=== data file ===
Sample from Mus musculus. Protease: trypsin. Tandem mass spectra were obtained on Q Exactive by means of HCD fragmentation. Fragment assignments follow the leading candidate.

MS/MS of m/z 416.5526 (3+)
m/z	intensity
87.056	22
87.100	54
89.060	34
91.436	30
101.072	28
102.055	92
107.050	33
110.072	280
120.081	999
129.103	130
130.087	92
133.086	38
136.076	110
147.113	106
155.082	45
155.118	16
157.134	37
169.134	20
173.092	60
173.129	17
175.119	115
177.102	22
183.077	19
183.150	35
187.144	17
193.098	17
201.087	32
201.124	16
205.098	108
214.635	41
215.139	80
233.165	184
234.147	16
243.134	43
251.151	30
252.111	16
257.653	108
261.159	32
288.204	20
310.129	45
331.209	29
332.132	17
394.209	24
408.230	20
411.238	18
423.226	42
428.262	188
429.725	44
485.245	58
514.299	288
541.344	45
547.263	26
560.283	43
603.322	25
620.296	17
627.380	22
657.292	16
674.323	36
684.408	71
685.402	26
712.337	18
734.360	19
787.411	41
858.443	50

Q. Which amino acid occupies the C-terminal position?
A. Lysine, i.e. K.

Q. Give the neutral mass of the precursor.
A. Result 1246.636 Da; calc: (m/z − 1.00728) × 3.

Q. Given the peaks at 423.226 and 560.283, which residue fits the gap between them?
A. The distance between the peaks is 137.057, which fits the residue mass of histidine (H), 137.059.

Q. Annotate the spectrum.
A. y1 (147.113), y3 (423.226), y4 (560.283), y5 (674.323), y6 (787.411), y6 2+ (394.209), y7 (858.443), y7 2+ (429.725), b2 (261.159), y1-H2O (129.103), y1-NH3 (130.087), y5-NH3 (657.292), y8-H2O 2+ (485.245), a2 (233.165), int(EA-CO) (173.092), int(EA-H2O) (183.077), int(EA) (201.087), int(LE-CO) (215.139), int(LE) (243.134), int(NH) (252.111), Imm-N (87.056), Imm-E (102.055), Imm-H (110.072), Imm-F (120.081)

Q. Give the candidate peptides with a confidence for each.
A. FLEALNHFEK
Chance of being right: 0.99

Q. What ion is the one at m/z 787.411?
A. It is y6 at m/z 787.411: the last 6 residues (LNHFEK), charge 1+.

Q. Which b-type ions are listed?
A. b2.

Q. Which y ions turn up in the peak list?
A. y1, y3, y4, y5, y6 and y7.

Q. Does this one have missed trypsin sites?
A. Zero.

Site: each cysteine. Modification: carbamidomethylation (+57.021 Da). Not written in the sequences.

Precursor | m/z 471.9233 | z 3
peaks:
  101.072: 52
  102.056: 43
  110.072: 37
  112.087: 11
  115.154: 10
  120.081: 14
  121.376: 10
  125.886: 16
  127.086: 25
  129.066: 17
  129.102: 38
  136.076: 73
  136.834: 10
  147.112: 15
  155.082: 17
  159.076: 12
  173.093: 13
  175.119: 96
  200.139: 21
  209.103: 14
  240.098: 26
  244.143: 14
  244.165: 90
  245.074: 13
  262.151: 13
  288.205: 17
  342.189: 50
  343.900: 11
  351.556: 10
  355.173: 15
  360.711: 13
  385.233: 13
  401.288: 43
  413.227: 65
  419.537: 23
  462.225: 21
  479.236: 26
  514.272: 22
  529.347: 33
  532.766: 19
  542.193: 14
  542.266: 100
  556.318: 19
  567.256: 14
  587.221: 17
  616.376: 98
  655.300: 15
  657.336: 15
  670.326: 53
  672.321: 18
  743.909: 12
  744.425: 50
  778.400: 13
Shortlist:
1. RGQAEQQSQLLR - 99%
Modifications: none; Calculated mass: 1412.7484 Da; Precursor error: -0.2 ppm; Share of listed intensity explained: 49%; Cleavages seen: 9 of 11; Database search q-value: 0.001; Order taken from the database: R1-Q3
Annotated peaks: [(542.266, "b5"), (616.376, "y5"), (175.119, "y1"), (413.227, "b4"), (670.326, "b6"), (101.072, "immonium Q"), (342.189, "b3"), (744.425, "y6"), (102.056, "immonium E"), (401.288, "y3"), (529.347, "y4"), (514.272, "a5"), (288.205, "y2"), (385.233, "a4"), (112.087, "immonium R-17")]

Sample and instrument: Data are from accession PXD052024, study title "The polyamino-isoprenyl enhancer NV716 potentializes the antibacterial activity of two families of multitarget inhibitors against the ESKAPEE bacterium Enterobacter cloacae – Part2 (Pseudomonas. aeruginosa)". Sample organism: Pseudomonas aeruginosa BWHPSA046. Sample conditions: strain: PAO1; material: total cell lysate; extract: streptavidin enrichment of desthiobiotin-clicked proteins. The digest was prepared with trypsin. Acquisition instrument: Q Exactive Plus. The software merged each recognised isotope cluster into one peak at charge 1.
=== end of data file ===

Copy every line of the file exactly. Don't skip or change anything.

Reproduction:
Sample from Mus musculus. Protease: trypsin. Tandem mass spectra were obtained on Q Exactive by means of HCD fragmentation. Fragment assignments follow the leading candidate.

MS/MS of m/z 416.5526 (3+)
m/z	intensity
87.056	22
87.100	54
89.060	34
91.436	30
101.072	28
102.055	92
107.050	33
110.072	280
120.081	999
129.103	130
130.087	92
133.086	38
136.076	110
147.113	106
155.082	45
155.118	16
157.134	37
169.134	20
173.092	60
173.129	17
175.119	115
177.102	22
183.077	19
183.150	35
187.144	17
193.098	17
201.087	32
201.124	16
205.098	108
214.635	41
215.139	80
233.165	184
234.147	16
243.134	43
251.151	30
252.111	16
257.653	108
261.159	32
288.204	20
310.129	45
331.209	29
332.132	17
394.209	24
408.230	20
411.238	18
423.226	42
428.262	188
429.725	44
485.245	58
514.299	288
541.344	45
547.263	26
560.283	43
603.322	25
620.296	17
627.380	22
657.292	16
674.323	36
684.408	71
685.402	26
712.337	18
734.360	19
787.411	41
858.443	50

Q. Which amino acid occupies the C-terminal position?
A. Lysine, i.e. K.

Q. Give the neutral mass of the precursor.
A. Result 1246.636 Da; calc: (m/z − 1.00728) × 3.

Q. Given the peaks at 423.226 and 560.283, which residue fits the gap between them?
A. The distance between the peaks is 137.057, which fits the residue mass of histidine (H), 137.059.

Q. Annotate the spectrum.
A. y1 (147.113), y3 (423.226), y4 (560.283), y5 (674.323), y6 (787.411), y6 2+ (394.209), y7 (858.443), y7 2+ (429.725), b2 (261.159), y1-H2O (129.103), y1-NH3 (130.087), y5-NH3 (657.292), y8-H2O 2+ (485.245), a2 (233.165), int(EA-CO) (173.092), int(EA-H2O) (183.077), int(EA) (201.087), int(LE-CO) (215.139), int(LE) (243.134), int(NH) (252.111), Imm-N (87.056), Imm-E (102.055), Imm-H (110.072), Imm-F (120.081)

Q. Give the candidate peptides with a confidence for each.
A. FLEALNHFEK
Chance of being right: 0.99

Q. What ion is the one at m/z 787.411?
A. It is y6 at m/z 787.411: the last 6 residues (LNHFEK), charge 1+.

Q. Which b-type ions are listed?
A. b2.

Q. Which y ions turn up in the peak list?
A. y1, y3, y4, y5, y6 and y7.

Q. Does this one have missed trypsin sites?
A. Zero.

Site: each cysteine. Modification: carbamidomethylation (+57.021 Da). Not written in the sequences.

Precursor | m/z 471.9233 | z 3
peaks:
  101.072: 52
  102.056: 43
  110.072: 37
  112.087: 11
  115.154: 10
  120.081: 14
  121.376: 10
  125.886: 16
  127.086: 25
  129.066: 17
  129.102: 38
  136.076: 73
  136.834: 10
  147.112: 15
  155.082: 17
  159.076: 12
  173.093: 13
  175.119: 96
  200.139: 21
  209.103: 14
  240.098: 26
  244.143: 14
  244.165: 90
  245.074: 13
  262.151: 13
  288.205: 17
  342.189: 50
  343.900: 11
  351.556: 10
  355.173: 15
  360.711: 13
  385.233: 13
  401.288: 43
  413.227: 65
  419.537: 23
  462.225: 21
  479.236: 26
  514.272: 22
  529.347: 33
  532.766: 19
  542.193: 14
  542.266: 100
  556.318: 19
  567.256: 14
  587.221: 17
  616.376: 98
  655.300: 15
  657.336: 15
  670.326: 53
  672.321: 18
  743.909: 12
  744.425: 50
  778.400: 13
Shortlist:
1. RGQAEQQSQLLR - 99%
Modifications: none; Calculated mass: 1412.7484 Da; Precursor error: -0.2 ppm; Share of listed intensity explained: 49%; Cleavages seen: 9 of 11; Database search q-value: 0.001; Order taken from the database: R1-Q3
Annotated peaks: [(542.266, "b5"), (616.376, "y5"), (175.119, "y1"), (413.227, "b4"), (670.326, "b6"), (101.072, "immonium Q"), (342.189, "b3"), (744.425, "y6"), (102.056, "immonium E"), (401.288, "y3"), (529.347, "y4"), (514.272, "a5"), (288.205, "y2"), (385.233, "a4"), (112.087, "immonium R-17")]

Sample and instrument: Data are from accession PXD052024, study title "The polyamino-isoprenyl enhancer NV716 potentializes the antibacterial activity of two families of multitarget inhibitors against the ESKAPEE bacterium Enterobacter cloacae – Part2 (Pseudomonas. aeruginosa)". Sample organism: Pseudomonas aeruginosa BWHPSA046. Sample conditions: strain: PAO1; material: total cell lysate; extract: streptavidin enrichment of desthiobiotin-clicked proteins. The digest was prepared with trypsin. Acquisition instrument: Q Exactive Plus. The software merged each recognised isotope cluster into one peak at charge 1.